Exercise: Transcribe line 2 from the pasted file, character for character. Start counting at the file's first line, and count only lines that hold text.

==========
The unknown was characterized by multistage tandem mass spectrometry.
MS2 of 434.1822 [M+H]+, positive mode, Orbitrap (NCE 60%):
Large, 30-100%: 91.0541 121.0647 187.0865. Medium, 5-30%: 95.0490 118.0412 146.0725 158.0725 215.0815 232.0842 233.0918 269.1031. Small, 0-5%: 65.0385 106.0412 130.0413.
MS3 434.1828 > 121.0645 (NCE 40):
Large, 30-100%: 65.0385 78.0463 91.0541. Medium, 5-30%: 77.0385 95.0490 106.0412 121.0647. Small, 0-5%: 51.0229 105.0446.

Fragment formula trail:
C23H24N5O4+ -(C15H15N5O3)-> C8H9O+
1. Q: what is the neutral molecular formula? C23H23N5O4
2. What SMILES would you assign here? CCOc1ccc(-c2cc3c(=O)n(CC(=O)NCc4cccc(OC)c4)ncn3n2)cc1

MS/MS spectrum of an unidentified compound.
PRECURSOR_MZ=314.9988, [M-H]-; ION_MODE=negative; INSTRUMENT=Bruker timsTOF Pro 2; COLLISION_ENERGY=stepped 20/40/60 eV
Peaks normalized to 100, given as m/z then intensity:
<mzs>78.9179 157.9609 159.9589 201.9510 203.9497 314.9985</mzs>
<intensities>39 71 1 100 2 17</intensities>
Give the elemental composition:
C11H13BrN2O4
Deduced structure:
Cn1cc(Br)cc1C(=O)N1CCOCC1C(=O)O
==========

MS2 of 434.1822 [M+H]+, positive mode, Orbitrap (NCE 60%):